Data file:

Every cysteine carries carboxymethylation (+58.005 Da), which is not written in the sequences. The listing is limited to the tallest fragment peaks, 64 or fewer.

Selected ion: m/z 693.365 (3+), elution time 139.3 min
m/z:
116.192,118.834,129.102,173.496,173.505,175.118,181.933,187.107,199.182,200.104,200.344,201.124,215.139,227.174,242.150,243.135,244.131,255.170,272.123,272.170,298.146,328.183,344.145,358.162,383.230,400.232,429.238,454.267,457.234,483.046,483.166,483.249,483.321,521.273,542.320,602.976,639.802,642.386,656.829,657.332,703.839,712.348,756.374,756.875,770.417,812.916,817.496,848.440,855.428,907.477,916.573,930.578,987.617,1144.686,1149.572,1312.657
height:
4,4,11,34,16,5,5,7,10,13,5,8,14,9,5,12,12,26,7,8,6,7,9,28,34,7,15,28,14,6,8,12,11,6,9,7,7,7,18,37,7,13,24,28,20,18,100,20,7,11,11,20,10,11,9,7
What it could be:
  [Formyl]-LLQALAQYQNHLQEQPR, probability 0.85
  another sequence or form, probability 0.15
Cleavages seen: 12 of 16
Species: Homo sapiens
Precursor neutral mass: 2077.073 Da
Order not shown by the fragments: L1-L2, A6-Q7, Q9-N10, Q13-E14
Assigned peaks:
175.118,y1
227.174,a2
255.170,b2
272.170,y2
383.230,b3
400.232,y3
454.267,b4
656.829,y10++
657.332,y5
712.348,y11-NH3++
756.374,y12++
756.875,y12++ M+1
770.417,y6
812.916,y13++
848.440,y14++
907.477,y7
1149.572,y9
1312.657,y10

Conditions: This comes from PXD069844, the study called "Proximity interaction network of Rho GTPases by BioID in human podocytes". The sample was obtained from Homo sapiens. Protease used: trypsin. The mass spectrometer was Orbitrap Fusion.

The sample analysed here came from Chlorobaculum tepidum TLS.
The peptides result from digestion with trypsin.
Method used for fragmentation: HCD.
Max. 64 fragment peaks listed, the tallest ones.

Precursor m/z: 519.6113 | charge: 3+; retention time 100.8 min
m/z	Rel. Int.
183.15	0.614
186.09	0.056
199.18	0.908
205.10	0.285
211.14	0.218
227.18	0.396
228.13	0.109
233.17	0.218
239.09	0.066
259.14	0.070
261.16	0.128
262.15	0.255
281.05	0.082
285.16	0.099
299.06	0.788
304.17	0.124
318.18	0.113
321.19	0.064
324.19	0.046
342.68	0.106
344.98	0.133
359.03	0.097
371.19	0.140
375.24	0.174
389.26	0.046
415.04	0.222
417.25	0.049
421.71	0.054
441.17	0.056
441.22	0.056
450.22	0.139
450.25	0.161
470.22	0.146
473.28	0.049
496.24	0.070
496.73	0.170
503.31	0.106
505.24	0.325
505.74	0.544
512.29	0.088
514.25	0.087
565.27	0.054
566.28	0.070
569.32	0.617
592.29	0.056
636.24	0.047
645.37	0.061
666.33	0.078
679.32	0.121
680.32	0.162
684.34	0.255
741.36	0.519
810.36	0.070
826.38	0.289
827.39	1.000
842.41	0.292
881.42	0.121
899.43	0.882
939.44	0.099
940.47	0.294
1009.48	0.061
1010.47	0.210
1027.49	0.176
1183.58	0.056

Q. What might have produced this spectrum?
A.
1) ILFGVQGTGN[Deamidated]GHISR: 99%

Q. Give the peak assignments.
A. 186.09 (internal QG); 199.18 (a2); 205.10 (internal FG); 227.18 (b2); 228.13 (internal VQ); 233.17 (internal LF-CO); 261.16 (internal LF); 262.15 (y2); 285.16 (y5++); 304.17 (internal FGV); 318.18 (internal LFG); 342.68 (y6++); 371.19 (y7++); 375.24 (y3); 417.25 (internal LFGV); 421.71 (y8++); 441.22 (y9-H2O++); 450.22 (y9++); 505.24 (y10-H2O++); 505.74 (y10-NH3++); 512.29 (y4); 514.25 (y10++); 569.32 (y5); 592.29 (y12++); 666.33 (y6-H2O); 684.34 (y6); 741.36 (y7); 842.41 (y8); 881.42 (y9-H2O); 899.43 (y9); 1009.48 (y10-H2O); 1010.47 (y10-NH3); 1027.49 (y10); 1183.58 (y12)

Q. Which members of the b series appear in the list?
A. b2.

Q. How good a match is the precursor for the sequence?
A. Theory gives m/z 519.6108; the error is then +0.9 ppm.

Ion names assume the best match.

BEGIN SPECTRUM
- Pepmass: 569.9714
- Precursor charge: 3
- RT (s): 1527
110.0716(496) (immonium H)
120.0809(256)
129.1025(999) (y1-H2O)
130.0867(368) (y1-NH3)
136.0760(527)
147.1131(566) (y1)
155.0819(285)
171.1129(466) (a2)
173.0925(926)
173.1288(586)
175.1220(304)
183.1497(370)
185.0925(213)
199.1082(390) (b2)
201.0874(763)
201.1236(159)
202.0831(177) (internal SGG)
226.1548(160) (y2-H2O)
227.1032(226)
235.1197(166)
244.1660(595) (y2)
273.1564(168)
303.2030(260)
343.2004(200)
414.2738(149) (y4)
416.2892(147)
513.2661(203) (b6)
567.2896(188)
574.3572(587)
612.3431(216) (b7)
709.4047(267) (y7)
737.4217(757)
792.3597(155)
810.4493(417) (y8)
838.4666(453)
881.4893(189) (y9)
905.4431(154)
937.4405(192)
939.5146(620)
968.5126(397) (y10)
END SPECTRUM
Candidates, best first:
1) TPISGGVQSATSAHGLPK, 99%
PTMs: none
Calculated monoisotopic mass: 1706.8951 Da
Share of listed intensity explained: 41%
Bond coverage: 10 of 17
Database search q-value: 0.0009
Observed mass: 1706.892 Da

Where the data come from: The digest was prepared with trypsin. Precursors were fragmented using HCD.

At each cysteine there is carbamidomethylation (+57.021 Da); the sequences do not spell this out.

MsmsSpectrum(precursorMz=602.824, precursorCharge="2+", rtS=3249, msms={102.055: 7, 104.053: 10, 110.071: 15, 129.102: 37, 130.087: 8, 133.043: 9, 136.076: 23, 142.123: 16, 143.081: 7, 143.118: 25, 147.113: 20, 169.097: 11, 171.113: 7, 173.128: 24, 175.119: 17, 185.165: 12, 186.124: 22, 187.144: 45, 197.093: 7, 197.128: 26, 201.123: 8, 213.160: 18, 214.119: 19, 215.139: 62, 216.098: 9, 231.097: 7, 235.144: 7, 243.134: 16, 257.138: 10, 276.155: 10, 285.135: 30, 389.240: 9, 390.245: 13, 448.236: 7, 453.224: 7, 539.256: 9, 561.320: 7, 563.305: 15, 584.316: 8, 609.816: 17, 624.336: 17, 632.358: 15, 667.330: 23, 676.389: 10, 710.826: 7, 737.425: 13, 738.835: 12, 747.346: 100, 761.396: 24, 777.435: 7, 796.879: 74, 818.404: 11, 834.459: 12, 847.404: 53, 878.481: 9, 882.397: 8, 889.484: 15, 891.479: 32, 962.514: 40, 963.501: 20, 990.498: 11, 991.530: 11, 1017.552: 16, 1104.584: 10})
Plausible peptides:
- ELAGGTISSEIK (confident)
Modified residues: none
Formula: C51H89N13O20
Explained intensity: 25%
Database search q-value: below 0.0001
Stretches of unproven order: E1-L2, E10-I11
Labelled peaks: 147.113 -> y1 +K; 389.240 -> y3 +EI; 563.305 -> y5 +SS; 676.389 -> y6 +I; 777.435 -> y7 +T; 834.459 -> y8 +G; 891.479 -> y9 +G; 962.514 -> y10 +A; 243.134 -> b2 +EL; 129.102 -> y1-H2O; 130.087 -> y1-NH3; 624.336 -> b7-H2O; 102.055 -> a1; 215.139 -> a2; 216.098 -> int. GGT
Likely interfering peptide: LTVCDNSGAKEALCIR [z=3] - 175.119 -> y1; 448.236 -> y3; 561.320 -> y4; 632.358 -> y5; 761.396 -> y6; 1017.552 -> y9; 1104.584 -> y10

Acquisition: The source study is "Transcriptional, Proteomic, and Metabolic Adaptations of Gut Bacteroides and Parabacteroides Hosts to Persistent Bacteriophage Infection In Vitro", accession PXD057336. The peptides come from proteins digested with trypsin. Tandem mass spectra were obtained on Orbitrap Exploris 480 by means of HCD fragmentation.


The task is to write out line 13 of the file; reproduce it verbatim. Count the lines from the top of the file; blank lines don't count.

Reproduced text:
Order not shown by the fragments: L1-L2, A6-Q7, Q9-N10, Q13-E14